The food and drinks weren’t quite what the Senate aide expected when she arrived at the lobbyist’s luxury suite for the Orioles baseball game at Baltimore’s Camden Yards.
“Ackkk. Only beer and no Hebrew National hot dogs,” Ann Copland complained in a June 2003 e-mail now on file in federal court.
It was one of many such exchanges Copland had with the lobbyist, Todd Boulanger, as she allegedly took tickets, meals and other gifts worth more than $25,000 from his firm, where he worked under now-imprisoned superlobbyist Jack Abramoff. All the while, she used her position as a senior adviser to Sen. Thad Cochran, R-Miss., to provide legislative favors benefiting the firm’s clients, according to court documents.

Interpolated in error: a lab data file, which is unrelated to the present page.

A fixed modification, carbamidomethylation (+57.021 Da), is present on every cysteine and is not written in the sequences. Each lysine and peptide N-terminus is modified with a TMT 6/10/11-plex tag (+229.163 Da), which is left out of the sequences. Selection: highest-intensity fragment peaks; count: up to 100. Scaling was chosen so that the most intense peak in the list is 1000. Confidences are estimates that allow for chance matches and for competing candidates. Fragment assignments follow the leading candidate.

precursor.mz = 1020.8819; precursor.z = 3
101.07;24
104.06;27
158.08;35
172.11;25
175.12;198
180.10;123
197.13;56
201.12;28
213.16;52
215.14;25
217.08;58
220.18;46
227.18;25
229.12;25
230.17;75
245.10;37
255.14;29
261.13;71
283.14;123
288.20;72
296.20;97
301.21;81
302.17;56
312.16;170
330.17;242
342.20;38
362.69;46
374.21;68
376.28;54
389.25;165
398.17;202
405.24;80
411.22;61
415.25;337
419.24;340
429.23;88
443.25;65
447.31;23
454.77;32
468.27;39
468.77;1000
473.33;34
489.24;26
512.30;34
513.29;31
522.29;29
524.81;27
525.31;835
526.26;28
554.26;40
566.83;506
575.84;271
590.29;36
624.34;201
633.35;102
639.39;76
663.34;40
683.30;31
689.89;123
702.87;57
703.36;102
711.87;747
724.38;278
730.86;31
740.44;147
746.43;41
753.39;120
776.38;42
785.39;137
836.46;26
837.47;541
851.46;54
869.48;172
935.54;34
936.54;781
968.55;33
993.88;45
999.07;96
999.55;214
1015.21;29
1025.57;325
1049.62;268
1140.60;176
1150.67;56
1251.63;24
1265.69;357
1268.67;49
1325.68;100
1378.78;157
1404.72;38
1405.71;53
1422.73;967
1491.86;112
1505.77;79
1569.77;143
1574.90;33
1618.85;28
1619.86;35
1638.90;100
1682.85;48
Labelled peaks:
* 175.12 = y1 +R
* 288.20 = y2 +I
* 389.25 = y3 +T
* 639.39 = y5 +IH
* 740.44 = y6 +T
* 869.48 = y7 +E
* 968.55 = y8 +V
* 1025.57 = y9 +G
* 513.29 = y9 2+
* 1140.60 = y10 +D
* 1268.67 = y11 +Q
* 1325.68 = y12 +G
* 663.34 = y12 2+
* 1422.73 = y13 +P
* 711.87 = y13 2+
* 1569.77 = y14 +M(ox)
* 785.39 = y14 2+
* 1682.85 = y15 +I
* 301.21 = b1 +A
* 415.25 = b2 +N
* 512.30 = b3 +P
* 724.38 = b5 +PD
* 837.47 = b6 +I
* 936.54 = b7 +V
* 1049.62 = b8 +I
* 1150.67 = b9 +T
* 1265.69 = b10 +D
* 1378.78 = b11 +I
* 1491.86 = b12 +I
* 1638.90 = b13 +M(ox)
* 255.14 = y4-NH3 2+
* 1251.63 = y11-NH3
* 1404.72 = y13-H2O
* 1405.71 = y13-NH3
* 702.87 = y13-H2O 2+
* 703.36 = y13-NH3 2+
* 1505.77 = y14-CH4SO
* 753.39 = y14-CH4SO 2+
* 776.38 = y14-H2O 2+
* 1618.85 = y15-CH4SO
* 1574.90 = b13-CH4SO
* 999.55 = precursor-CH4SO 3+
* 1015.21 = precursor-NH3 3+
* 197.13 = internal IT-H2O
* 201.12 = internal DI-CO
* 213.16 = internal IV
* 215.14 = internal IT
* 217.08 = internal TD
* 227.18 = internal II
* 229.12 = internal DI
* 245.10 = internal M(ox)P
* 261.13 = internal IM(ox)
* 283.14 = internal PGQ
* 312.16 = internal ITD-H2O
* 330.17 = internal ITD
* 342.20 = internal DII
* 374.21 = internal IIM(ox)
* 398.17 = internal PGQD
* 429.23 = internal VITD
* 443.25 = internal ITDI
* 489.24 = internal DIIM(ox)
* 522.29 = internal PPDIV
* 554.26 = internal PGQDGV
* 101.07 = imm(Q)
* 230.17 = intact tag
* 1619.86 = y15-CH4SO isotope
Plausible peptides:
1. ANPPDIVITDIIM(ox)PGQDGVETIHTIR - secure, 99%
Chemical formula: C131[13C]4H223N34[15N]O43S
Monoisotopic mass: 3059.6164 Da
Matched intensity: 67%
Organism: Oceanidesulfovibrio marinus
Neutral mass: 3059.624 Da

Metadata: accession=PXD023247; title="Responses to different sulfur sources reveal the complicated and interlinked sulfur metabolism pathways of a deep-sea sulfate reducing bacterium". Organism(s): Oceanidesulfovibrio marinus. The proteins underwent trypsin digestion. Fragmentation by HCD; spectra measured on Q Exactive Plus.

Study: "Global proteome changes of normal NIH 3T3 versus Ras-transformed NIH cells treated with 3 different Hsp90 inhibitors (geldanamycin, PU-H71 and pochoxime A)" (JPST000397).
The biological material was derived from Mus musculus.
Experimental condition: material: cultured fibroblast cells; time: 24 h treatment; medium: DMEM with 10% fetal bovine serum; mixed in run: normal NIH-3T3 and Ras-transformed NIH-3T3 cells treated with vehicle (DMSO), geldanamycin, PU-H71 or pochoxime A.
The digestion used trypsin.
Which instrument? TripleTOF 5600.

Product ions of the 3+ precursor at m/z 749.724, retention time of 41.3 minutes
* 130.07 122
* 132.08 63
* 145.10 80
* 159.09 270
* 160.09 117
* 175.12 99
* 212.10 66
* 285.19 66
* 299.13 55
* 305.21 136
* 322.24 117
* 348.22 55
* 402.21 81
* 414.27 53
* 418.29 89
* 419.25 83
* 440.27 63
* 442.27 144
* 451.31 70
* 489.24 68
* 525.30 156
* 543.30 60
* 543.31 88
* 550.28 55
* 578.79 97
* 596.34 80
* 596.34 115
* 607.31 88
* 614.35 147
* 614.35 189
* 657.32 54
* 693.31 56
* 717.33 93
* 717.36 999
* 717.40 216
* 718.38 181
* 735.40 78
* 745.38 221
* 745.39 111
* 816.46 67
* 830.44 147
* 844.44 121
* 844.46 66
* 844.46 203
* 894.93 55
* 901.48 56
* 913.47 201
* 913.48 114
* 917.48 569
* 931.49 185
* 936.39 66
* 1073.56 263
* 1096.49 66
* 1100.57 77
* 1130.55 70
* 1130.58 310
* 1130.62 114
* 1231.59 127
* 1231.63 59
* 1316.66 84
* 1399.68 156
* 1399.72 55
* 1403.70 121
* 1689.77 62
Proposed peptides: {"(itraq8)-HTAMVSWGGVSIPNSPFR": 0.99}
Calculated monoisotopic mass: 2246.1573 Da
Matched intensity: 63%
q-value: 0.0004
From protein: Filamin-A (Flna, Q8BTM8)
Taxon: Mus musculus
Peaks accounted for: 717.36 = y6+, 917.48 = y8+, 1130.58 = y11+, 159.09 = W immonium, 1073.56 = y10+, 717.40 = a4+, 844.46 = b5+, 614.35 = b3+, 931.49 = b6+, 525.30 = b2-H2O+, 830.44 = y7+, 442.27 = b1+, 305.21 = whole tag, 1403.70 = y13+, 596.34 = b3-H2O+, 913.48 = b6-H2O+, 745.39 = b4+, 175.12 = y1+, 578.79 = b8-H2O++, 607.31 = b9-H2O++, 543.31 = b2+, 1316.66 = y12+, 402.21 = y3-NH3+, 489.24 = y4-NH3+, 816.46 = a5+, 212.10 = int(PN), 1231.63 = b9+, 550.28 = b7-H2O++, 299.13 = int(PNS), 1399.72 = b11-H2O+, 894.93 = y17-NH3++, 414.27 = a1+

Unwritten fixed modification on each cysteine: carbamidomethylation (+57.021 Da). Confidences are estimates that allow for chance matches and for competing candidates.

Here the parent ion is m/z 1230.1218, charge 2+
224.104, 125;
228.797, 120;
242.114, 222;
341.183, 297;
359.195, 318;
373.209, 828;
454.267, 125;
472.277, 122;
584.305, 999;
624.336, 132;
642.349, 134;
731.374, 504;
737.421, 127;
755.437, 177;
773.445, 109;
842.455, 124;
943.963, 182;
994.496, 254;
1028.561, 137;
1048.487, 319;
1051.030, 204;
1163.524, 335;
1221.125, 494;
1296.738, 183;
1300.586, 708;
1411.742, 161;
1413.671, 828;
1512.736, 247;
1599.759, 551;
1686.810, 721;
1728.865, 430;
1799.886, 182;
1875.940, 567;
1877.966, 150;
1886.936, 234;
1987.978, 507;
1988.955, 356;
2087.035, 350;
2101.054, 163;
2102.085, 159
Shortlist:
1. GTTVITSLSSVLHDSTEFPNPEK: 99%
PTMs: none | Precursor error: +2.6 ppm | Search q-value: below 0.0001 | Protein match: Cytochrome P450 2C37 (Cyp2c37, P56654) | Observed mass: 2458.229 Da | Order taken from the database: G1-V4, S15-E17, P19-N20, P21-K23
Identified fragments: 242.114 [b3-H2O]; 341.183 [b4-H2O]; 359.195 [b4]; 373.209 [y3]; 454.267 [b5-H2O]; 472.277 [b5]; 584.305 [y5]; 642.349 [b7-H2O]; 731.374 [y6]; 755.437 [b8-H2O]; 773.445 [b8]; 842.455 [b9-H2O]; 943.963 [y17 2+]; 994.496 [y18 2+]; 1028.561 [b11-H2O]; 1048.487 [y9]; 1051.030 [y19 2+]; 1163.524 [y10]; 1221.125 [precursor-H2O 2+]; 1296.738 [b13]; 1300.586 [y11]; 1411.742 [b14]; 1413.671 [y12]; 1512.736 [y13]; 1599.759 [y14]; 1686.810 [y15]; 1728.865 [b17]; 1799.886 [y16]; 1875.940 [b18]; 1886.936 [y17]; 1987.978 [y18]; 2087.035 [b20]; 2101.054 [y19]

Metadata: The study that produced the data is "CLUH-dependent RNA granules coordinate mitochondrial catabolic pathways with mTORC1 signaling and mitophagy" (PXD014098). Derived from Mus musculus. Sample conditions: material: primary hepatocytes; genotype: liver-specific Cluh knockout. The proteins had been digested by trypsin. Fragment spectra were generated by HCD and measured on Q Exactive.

The e-mails, contained in a plea agreement Boulanger struck recently, suggest that the long-running Abramoff scandal could be shifting uncomfortably close to home for Cochran, a 30-year senator whose low-key politics and mild demeanor belie his status as one of the most powerful people in Washington.